Less than a week ago it was announced that Tesla CEO and billionaire Elon Musk purchased 9.2% of Twitter stock, spiking its valuation by 27% in the following days and making him the largest individual shareholder in the social media company. Shortly after the announcement of Musk’s investment in Twitter, CEO Parag Agrawal announced that he was also being added to the company’s board of directors.
However, a scant few days before that appointment would have been made, Agrawal has now announced that Musk will not be joining the Twitter board after all, tweeting “Elon shared that same morning that he will no longer be joining the board.”
“We have and will always value input from our shareholders whether they are on our board or not,” wrote Agrawal. “Elon is our biggest shareholder and we will remain open to his input.”
No firm reason has been given, but it’s not hard to guess that Twitter was incredibly wary of having Musk on the board in concert with his frequent public utterances, which can range from jokey to bizarre to deadly serious. Since Musk bought his Twitter stake, he’s suggested changes and a price cut for the Twitter premium subs service, asked if the platform was dying, suggested removing the ‘w’ from Twitter, wondered about turning Twitter HQ into a homeless shelter, pondered banning advertising on the platform, and… whether it should allow users to pay in dogecoin.
This is the kind of stuff that gives shareholders kittens. And it seems like Twitter staff may not be too happy either.
Elon has decided not to join our board. I sent a brief note to the company, sharing with you all here. pic.twitter.com/lfrXACavvkApril 11, 2022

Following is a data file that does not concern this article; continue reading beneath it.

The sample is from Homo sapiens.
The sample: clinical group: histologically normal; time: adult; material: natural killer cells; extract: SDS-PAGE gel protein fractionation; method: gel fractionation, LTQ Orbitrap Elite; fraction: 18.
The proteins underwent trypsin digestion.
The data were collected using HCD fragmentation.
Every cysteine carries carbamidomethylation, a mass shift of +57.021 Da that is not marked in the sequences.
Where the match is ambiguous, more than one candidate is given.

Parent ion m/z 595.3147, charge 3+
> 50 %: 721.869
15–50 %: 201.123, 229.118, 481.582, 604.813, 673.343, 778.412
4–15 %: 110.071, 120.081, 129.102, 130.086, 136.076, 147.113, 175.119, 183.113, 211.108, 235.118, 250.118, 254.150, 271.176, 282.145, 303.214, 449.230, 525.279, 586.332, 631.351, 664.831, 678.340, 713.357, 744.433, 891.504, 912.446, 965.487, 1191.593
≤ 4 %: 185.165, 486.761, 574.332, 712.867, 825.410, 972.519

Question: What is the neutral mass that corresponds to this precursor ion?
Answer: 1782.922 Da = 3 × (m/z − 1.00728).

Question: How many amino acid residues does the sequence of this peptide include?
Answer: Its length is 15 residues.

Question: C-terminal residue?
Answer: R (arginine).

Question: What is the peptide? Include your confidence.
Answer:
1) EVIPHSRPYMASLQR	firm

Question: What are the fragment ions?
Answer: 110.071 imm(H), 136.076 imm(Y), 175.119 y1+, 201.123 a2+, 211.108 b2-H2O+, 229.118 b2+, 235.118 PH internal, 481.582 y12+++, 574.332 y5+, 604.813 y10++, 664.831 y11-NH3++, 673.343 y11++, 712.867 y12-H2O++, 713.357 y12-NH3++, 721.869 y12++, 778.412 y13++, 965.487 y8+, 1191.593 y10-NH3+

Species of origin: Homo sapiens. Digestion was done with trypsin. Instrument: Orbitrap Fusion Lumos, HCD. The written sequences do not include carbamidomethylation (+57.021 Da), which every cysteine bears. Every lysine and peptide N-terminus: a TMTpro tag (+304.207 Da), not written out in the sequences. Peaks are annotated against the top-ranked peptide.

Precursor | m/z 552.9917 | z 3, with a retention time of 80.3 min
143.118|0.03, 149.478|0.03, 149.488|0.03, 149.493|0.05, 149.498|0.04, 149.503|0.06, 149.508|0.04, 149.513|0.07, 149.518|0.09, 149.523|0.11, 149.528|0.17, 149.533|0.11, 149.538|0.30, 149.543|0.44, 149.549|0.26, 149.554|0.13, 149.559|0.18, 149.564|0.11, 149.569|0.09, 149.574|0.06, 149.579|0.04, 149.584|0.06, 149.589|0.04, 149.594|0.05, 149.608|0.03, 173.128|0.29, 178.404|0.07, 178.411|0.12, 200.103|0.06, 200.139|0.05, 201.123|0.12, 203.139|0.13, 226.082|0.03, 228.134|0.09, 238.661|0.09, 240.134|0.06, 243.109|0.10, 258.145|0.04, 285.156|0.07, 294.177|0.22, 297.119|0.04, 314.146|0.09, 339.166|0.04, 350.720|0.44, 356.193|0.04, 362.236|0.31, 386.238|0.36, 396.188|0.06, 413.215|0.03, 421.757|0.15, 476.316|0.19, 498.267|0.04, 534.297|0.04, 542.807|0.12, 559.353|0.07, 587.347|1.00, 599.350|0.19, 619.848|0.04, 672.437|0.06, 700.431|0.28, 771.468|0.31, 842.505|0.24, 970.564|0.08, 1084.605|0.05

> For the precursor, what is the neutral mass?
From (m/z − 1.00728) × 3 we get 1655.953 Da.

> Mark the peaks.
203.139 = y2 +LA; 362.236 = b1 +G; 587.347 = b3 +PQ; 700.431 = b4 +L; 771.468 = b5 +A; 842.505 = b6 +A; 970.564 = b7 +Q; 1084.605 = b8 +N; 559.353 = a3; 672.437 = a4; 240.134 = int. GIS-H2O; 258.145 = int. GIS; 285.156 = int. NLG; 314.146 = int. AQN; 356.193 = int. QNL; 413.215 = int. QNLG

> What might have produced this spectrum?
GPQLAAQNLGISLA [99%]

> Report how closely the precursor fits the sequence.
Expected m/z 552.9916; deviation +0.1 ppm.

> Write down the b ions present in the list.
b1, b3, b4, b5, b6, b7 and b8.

At times Musk in the past has got into serious hot water about his public pronouncements on business he’s involved with. When he tweeted asking if he should take Tesla private in 2018 it understandably sent the company’s valuation zig-zagging, and resulted in the SEC taking action against him.
Which is useful context to bear in mind with the whole free speech angle: it means different things if you’re a normie or a billionaire CEO. Musk has described himself as “a free speech absolutist” in the past (there in the context of refusing to ban Russian news sources from Starlink.)
So… this is probably not the most surprising news in the world. It also has consequences for Musk’s future strategy, as being on the board would have limited his personal stake in the company to 14.9%—but if he’s not on the board, he can own more of it. Twitter’s overall valuation would represent a fraction of Musk’s net worth, so it’s not beyond the realms of possibility.
Meantime Musk gets to meme and tweet, and Twitter’s valuation should be less affected by any odd outbursts or suggestions. Musk’s only public reaction so far was to tweet an emoji of a laughing face with its hand over its mouth—which he has subsequently deleted.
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